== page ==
OPINION: COLLISTER ON ... THE AMBASSADOR’S PARTY

The three best parties in Britain? Abigail’s; the Labour; and the ambassador’s. And now comes the shocking news from CampaignLive: Ferrero Rocher to axe cult ’ambassador’s party’ commercial.

The three best parties in Britain? Abigail’s; the Labour; and the

ambassador’s. And now comes the shocking news from CampaignLive: Ferrero

Rocher to axe cult ’ambassador’s party’ commercial.



This is almost as depressing a moment as Ben’s bye-bye from the Birds

Eye beefburger campaign. It’s as sad as the day George the Bear got

himself banned from selling Hofmeister because he’d become a hero to the

young.



At least we were allowed to see Ben take his leave of tearful Mary to

the Dolly Parton soundtrack, I Will Always Love You, and at least we

were tantalised for a while by the thought of another John Webster

cuddly creature taking over from George under the theme, ’for great

lager, follow the hedgehog’.



I think we should be allowed a sentimental farewell to the blonde with

the dodgy accent, the butler and the Omar Sharif lookalike. Perhaps Ken

and Chris at Banks Hoggins O’Shea/FCB could pen ’after the party’. All

the chocs have been eaten and there’s no point hanging around. The

ambassador’s guests all leave and try hailing taxis amusingly in

Belgrave Square.



Maybe they could even turn it into a campaign, creating a long-running

series of ’ambassador’s parties’. They could set one in Peru, for

instance, with a Japanese ambassador offering around the Ferrero Rochers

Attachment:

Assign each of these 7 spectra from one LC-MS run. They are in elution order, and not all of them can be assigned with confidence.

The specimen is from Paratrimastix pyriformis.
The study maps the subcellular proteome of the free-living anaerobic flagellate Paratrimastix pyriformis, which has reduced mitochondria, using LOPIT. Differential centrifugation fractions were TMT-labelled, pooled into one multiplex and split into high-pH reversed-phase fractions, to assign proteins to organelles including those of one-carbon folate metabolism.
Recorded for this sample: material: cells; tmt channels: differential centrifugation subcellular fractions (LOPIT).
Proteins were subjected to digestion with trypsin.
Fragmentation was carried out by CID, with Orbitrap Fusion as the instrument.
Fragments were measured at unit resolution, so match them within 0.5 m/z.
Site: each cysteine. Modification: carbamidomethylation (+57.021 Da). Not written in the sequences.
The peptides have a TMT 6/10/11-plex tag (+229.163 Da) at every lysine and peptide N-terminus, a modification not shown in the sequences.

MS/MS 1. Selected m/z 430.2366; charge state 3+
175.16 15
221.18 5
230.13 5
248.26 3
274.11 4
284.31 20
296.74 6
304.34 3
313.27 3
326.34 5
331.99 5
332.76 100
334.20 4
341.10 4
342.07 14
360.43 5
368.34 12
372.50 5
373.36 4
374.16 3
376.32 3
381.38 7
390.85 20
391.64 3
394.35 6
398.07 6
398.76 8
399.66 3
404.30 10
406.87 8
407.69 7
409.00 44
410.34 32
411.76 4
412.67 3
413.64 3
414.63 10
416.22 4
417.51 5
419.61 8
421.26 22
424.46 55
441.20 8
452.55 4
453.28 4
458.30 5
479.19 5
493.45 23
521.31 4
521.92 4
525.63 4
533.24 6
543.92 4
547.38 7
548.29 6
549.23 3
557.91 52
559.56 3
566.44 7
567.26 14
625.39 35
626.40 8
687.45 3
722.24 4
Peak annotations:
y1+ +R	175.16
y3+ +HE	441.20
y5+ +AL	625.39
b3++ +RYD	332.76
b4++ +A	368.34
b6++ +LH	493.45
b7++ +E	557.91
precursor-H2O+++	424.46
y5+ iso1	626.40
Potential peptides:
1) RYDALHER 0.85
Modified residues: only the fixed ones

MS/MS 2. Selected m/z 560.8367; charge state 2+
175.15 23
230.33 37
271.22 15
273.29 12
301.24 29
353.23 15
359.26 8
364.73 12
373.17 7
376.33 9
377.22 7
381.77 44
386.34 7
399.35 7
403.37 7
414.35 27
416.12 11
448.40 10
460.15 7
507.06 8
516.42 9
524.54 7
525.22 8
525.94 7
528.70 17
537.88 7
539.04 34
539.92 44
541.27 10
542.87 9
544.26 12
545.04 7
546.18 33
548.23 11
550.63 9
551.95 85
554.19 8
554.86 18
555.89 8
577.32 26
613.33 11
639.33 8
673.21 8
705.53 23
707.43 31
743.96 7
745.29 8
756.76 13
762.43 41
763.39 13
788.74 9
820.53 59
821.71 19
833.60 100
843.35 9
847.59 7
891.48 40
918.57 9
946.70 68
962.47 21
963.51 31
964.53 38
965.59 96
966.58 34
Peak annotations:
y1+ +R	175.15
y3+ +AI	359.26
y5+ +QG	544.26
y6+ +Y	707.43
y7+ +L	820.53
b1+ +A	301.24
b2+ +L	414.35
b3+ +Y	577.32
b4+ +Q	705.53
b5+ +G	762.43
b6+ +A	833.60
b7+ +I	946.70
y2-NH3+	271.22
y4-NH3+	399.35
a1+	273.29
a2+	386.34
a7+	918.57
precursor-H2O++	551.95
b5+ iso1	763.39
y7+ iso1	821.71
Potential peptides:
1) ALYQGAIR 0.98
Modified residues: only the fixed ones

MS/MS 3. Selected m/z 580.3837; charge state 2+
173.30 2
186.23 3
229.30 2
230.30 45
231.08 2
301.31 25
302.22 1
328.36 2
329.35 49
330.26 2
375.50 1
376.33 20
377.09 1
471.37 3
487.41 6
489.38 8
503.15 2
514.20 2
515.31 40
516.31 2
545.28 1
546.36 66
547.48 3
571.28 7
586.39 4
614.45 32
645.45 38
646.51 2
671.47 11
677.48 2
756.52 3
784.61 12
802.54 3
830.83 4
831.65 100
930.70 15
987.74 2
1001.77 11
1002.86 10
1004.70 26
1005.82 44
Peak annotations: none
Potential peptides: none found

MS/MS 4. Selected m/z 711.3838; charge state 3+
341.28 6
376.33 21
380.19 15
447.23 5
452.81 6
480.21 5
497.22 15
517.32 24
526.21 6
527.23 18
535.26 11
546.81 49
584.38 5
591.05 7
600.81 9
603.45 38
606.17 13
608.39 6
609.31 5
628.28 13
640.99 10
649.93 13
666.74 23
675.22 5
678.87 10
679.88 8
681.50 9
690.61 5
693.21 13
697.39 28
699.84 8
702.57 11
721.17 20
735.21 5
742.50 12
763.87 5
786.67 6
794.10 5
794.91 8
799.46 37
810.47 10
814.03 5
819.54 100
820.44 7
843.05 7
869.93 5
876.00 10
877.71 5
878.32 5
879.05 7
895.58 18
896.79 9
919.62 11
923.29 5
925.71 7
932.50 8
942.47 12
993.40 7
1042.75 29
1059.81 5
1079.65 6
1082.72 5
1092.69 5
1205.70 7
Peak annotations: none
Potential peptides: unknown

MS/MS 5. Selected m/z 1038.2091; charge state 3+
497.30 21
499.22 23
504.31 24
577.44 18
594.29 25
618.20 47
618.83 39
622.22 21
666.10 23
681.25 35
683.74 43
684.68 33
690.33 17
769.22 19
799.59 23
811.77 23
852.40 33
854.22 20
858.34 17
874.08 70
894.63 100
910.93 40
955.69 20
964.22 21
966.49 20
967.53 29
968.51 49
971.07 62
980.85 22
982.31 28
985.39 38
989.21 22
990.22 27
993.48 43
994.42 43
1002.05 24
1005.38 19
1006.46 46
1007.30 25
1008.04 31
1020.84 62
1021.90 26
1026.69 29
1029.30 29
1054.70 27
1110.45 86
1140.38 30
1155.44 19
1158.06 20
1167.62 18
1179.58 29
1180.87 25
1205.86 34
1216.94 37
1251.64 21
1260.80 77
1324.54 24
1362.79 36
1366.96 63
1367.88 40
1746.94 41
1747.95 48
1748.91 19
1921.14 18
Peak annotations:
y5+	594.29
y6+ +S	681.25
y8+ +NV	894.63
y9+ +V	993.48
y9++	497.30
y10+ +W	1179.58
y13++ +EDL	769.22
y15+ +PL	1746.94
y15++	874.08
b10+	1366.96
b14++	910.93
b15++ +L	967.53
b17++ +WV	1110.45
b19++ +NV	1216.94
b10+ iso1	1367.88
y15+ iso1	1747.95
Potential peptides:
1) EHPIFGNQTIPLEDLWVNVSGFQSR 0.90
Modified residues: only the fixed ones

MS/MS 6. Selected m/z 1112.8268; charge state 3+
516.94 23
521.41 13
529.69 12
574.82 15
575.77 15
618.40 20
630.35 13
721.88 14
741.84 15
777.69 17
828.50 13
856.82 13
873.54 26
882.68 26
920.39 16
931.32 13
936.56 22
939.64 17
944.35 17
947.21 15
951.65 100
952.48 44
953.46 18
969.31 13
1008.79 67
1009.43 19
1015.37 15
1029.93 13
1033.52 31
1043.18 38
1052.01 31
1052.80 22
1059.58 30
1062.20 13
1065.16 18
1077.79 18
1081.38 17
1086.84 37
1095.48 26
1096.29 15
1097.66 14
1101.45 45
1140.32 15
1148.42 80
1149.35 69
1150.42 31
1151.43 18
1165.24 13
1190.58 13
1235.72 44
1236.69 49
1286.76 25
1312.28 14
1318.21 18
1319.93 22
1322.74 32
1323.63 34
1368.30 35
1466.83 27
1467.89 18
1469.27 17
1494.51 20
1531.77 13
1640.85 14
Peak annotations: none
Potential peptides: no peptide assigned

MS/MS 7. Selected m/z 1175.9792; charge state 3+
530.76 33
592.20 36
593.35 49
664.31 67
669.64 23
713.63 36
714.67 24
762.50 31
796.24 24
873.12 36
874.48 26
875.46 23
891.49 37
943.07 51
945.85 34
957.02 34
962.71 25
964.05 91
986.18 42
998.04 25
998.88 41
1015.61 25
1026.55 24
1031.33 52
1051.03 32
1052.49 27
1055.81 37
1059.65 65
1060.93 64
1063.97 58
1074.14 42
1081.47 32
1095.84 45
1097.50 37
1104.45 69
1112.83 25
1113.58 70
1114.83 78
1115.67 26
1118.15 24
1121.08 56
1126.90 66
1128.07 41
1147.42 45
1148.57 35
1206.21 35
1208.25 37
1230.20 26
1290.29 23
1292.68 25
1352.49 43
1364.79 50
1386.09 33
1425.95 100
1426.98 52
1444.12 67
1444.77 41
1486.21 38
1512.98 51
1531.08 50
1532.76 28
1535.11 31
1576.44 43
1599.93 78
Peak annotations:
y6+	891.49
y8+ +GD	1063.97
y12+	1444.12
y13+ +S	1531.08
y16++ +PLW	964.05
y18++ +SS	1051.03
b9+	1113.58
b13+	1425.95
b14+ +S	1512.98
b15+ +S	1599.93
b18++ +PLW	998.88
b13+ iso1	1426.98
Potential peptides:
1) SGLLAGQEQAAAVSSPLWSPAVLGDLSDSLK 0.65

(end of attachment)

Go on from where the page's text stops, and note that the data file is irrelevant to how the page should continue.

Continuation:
as Shining Path guerrillas come crashing in through the windows. Hands

up, we’ve come for the chocolate.



What is it about this commercial that’s made it so famous? ’Oh,

ambassador, but you are spoiling us!’ has become a catchphrase and I

know people who have been to ambassador’s parties. You have to wear

black tie and the Order of the Garter and hope there aren’t any

skinheads on the bus on the way home.



It is generally acknowledged to be a bad ad. But somehow it manages to

be gloriously, magnificently bad. The hammy nod of the ambassador; the

embarrassing subservience of the butler; all these actors have done

their time at the Royal Academy of Over-Acting, haven’t they? But it’s

not just the performances that are naff. The music’s naff. ’And have you

seen that carpet?’, Mike Barker was wont to exclaim.



The film has a remarkable consistency. It’s awful in all its parts, not

just in some. As a result it winds up having a strange sort of

integrity.



It’s a bit like watching a school play. You feel everyone involved is

doing their darndest to mimic what advertising is meant to be. Their

efforts are earnest, enthusiastic but sincere, so you find yourself

touched by the inadequacies, rather than critical of them.



Of course, describing the commercial as bad is not only patronising, but

inaccurate. Bad advertising is advertising that lies, that deliberately

sets out to mislead or to offend. This is advertising that has been

manifestly successful. Sold a lot of chocolate and established a brand

with upmarket credentials that justify the price. In fact, everything

good advertising is meant to be.



So, would I have it on my reel? Yes, I think I would. For a laugh.



Patrick Collister is vice-chairman and executive creative director of

Ogilvy & Mather.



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